One of the most striking differences is that males and females have sexually dimorphic body sizes.

Why are males larger than females in most mammals?

One reason most mammal males are larger than females is that they need more food to have larger body sizes and to defend territory and fight with other males.

In addition, males also need to consume more energy than they produce and maintain fertility.

Sexual dimorphism simply means that there are morphological differences between males and females in addition to differences in their genitalia.

In mammals, fierce competition occurs between males.

In this competition, larger males will have greater strength and are often more aggressive, and can compete more effectively for resources and females.

Why are males larger than females in most mammals, but the opposite is true in insects?

In addition, biologists also believe that male mammals are more susceptible to physical mutations than females, which also leads to the size of males being larger than females.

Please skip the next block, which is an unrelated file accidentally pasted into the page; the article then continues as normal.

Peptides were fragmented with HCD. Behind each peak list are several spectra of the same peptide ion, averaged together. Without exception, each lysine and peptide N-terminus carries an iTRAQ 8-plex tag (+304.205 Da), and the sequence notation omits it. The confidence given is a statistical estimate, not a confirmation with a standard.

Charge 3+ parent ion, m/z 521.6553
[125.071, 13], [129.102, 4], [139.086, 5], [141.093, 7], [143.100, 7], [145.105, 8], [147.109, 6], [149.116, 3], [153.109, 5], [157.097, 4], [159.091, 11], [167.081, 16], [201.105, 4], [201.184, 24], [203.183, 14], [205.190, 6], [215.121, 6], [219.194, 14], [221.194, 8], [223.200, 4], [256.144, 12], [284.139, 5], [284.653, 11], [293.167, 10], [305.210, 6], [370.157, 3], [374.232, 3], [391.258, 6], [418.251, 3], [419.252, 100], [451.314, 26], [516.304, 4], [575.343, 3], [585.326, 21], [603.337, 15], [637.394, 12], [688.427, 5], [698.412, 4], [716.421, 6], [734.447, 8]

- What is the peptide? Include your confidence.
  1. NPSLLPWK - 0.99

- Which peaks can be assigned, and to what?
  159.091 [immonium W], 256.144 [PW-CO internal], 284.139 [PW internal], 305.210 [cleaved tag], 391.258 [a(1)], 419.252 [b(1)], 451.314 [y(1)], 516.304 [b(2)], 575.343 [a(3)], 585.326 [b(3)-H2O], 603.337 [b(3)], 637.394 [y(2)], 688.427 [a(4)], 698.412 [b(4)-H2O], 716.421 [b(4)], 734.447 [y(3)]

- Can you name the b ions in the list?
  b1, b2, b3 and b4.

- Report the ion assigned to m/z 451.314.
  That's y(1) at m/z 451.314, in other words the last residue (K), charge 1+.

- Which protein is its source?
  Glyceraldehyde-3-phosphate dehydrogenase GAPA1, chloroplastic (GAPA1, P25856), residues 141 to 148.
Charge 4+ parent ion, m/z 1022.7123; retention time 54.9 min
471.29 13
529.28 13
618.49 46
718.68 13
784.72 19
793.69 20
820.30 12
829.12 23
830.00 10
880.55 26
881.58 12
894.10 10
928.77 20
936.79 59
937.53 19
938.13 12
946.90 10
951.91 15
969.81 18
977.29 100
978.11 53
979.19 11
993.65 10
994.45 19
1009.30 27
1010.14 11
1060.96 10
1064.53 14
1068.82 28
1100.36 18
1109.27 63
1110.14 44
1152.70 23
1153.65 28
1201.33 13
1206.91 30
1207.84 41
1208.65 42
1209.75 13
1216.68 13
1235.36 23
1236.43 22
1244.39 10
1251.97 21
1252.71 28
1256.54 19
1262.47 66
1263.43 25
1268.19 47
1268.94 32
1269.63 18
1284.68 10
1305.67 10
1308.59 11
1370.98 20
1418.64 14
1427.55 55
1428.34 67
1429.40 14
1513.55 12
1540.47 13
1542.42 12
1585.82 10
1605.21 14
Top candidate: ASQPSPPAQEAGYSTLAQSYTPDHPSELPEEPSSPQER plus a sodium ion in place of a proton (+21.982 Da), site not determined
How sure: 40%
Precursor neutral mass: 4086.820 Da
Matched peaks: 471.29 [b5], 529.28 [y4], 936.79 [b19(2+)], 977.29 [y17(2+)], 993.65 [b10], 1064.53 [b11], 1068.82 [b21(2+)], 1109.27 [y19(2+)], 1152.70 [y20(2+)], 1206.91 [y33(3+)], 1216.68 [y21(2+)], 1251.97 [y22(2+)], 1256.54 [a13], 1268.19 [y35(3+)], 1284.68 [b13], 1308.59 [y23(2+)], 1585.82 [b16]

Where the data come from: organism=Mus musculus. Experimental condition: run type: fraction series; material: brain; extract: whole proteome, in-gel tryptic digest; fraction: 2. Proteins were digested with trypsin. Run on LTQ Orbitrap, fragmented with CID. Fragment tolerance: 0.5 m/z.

If this change in size helps males compete more effectively for resources and mates, then the mutated gene will be preserved and passed on to the next generation.

In many mammals, females also show a preference for larger males.

The above is the reason why males of most mammals are larger than females.

Why are males larger than females in most mammals, but the opposite is true in insects?

Why are male insects smaller than females?

In most insect species, females are larger than males.

Therefore, male insects do not need to increase in size to support behavioral needs like mammalian males.

In addition, insects often find mates and food by flying, and the small size of males is useful for moving freely between tree branches and grass.

Wolf Blanckenhorn, of the Museum of Zoology at the University of Zurich, told LiveScience: `While females in insect species are growing enormous in size, males are devoting their energy and resources to growing.

Why are males larger than females in most mammals, but the opposite is true in insects?

For most insects, body size varies greatly between males and females.

In general, males are larger than females in most mammals, and the reverse is true in insects.

Male mammals need to increase body size to support physiological and behavioral needs, as well as gain competitive and reproductive advantages;

These biological differences make the size differences of mammals and insects so important, provide rich research material and evolutionary cases, and provide new perspectives.